Australia Day Date in the current year: January 26, 2019

Australia Day Australia Day, celebrated annually on January 26, is the official national day of Australia. It commemorates the arrival of the First Fleet of British ships at New South Wales, which led to the foundation of the first European settlement in Australia.

The coast of New South Wales was discovered and claimed for Great Britain by the British explorer James Cook in 1770. Having lost its American colonies in the American Revolutionary War, the British government sent a fleet of ships to establish a new penal colony in Australia. Referred to as the First Fleet, its commander was Captain Arthur Phillip.

The First Fleet departed from Portsmouth on May 13, 1787 and arrived at Botany Bay, the designated location for a British settlement, between January 18 and 20, 1788. However, it was immediately apparent that Botany Bay was unsuitable for a colony. Captain Arthur Phillip formed a party to explore the coast and find a better location for a settlement.

Finally, it was decided to establish a settlement at Port Jackson. On January 26, 1788, Captain Arthur Phillip disembarked at Port Jackson and raised the Union Jack at Sydney Cove, taking possession of the land in the name of King George III. Although the Colony of New South Wales was formally established on February 7, it is January 26 that is celebrated as the colony’s anniversary and the national day of Australia.

The celebration of the First Fleet’s arrival at Port Jackson dates back to at least 1808. Originally an informal affair organized by colonists, it was officially celebrated for the first time in 1818 to acknowledge the 30th anniversary of New South Wales. After that, Foundation Day continued to be an official celebration in New South Wales.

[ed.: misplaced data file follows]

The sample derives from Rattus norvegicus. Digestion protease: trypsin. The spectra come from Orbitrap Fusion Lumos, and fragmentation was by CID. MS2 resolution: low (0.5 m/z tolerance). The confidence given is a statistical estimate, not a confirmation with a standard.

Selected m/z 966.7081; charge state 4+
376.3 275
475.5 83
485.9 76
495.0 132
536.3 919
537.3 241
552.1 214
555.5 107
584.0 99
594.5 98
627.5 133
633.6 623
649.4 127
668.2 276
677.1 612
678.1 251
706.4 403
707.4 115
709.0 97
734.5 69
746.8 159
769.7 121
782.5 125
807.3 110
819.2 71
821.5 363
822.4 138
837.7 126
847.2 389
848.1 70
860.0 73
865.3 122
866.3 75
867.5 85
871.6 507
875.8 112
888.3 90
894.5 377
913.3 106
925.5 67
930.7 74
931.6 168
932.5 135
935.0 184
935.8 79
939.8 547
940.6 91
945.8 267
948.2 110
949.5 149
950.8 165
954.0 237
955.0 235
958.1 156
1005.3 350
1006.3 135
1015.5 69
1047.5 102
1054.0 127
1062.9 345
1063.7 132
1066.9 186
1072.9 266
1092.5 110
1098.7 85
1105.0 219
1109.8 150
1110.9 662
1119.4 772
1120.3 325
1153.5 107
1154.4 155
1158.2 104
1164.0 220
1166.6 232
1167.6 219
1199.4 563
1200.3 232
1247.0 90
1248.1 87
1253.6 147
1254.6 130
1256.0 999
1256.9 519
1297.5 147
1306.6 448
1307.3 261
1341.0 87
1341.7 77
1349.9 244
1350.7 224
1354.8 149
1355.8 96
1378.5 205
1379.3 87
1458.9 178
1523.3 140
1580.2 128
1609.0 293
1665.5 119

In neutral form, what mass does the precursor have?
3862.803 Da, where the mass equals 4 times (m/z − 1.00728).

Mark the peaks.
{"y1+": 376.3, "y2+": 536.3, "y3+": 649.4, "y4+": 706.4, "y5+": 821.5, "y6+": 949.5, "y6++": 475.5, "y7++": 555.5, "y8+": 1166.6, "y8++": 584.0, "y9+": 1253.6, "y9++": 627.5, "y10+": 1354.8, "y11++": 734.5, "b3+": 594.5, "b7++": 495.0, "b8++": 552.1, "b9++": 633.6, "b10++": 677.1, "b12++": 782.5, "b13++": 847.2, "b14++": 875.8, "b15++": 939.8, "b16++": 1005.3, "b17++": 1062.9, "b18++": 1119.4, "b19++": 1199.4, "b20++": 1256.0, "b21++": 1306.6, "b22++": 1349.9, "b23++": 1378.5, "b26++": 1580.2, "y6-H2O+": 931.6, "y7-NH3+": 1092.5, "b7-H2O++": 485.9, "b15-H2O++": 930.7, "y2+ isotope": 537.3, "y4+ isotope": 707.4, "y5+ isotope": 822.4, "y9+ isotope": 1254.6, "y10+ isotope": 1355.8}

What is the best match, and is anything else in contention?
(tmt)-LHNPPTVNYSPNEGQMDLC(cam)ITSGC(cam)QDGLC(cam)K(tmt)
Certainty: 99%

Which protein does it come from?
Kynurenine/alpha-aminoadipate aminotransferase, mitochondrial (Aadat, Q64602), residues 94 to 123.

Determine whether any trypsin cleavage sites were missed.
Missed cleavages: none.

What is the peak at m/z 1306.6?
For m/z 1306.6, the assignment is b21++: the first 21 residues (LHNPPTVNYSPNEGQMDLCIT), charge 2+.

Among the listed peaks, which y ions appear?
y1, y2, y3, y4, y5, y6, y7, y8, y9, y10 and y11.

Other colonies originally had their own celebrations to mark the anniversaries of their founding. However, by 1935, all Australian states adopted January 26 as Australia Day, although it was still referred to as Anniversary Day or Foundation Day in New South Wales. Participation in Australia Day has considerably increased since 1988, when Australia marked its 200th anniversary. Since 1994, all states and territories have celebrated it as a unified public holiday.

Australia Day events are coordinated by the National Australia Day Council, state/territory councils and committees, and local committees. These events usually include outdoor concerts, street parties, picnics and barbecues, parades, festivals, art and literary competitions, historical re-enactments, sports competitions, and firework displays. Citizenship ceremonies are also commonly held on Australia Day.

However, not all Australians support the celebration of Australia Day. Some regard the holiday as a symbol of aboriginal oppression and marginalization, referring to it as Invasion Day or Survival Day. Thousands of people participate in Australia Day protests every year, trying to raise awareness of discrimination that the indigenous people of Australia have faced over the centuries. In response, official celebrations have tried to include Indigenous Australians, holding ceremonies that celebrate their culture and legacy.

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